How I Met My Husband by Alice Munro, 1974
The magic trick:
The tug of war between city and country life being fought over the narrator
The story’s structure plays coy with the story’s title, and that’s fun, but let’s look instead at the more subtle trick at work here: the way Munro weaves the tug of war between city and country life into the subtext. Actually, subtext probably isn’t the correct word choice. Edie, our narrator, discusses the differences she notices between her more rural life back home and her new, more modern life with the Peebles family throughout the entire story. Munro is so clever at tucking the social comment behind the more pressing concerns of the plot.
Edie is at the center of the push and pull. And in fact, at age 15, the biggest tug of war for her is likely the transition from child to adult, but it takes the form most often in her sorting out country from city. She judges harshly the three women around her, developing a sense of competition with them. Meanwhile, she either forgives or fails to notice the lack of country manners being demonstrated by the men around her.
The narration is that of an adult looking back on her teenaged years. Notably, Munro leaves the immature judgments in. Never in the story does adult Edie criticize herself for failing to recognize the quiet city vs. country war under the surface. Maybe she still doesn’t realize it was a silent force at work then. Maybe it’s a tug of war that still plays out in her life as an adult. Either way, it’s masterful use of the story behind the plot. And that’s quite a trick on Munro’s part.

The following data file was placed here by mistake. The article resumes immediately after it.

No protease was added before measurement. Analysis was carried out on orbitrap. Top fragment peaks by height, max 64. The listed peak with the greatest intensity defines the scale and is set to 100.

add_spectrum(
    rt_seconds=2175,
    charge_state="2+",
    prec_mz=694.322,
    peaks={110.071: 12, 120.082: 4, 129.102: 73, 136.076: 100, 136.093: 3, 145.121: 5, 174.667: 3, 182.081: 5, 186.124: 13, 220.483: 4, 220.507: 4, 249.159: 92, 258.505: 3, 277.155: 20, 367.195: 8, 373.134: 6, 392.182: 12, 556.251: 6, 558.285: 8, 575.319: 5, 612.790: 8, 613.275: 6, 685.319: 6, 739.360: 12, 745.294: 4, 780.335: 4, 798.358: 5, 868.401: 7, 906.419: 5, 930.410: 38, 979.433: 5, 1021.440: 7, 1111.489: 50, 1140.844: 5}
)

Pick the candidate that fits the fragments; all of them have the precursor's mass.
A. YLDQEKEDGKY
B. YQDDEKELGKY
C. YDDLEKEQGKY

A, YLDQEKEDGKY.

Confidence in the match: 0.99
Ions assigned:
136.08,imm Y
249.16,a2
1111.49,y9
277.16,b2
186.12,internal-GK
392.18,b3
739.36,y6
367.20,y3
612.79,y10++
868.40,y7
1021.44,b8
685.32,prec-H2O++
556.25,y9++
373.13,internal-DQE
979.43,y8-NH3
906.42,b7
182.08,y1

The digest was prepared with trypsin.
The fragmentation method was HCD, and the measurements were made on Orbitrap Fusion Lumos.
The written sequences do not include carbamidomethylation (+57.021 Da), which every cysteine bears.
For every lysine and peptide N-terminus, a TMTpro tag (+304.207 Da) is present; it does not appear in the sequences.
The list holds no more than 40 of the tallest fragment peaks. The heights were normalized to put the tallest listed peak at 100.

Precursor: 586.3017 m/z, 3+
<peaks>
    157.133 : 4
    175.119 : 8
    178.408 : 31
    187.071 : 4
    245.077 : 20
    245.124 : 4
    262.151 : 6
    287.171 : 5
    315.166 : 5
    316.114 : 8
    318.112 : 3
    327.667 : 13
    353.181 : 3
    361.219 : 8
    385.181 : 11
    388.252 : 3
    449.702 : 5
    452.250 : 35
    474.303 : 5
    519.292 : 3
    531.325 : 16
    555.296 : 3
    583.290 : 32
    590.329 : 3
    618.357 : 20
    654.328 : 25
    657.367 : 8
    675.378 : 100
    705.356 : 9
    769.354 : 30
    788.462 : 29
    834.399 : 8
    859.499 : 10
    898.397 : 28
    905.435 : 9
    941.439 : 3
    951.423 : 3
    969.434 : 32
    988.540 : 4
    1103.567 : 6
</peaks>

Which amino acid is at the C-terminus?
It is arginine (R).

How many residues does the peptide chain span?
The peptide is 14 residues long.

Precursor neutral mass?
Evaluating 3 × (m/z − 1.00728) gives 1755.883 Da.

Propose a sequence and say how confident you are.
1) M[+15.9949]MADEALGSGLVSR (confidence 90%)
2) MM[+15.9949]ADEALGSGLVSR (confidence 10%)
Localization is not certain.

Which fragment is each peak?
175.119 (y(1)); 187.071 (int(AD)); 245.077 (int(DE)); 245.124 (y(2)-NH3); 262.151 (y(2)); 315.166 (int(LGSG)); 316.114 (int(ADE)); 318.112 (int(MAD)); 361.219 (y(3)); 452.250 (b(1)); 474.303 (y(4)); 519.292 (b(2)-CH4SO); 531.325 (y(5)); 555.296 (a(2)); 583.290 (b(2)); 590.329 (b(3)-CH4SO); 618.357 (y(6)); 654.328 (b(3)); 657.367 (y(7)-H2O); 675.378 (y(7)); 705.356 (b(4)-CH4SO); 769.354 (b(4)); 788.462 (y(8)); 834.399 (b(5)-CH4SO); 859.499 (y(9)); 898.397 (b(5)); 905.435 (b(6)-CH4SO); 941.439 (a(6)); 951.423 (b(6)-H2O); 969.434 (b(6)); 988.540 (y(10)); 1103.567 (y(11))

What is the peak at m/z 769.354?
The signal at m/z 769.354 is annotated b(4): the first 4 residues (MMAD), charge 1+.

I was just setting the dessert down when Loretta Bird arrived, out of breath, at the screen door.
“I thought it was going to crash into the house and kill youse all!”
She lived on the next place and Peebleses thought she was a country-woman, they didn’t know the difference. She and her husband didn’t farm, he worked on the roads and had a bad name for drinking. They had seven children and couldn’t get credit at the HiWay Grocery. The Peebleses made her welcome, not knowing any better, as I say, and offered her dessert.
Dessert was never anything to write home about, at their place. A dish of Jell-O or sliced bananas or fruit out of a tin. “Have a house without a pie, be ashamed until you die,” my mother used to say, but Mrs. Peebles operated differently.
Loretta Bird saw me getting the can of peaches.
“Oh, never mind,” she said. “I haven’t got the right kind of a stomach to trust what comes out of those tins, I can only eat home canning.”
I could have slapped her. I bet she never put down fruit in her life.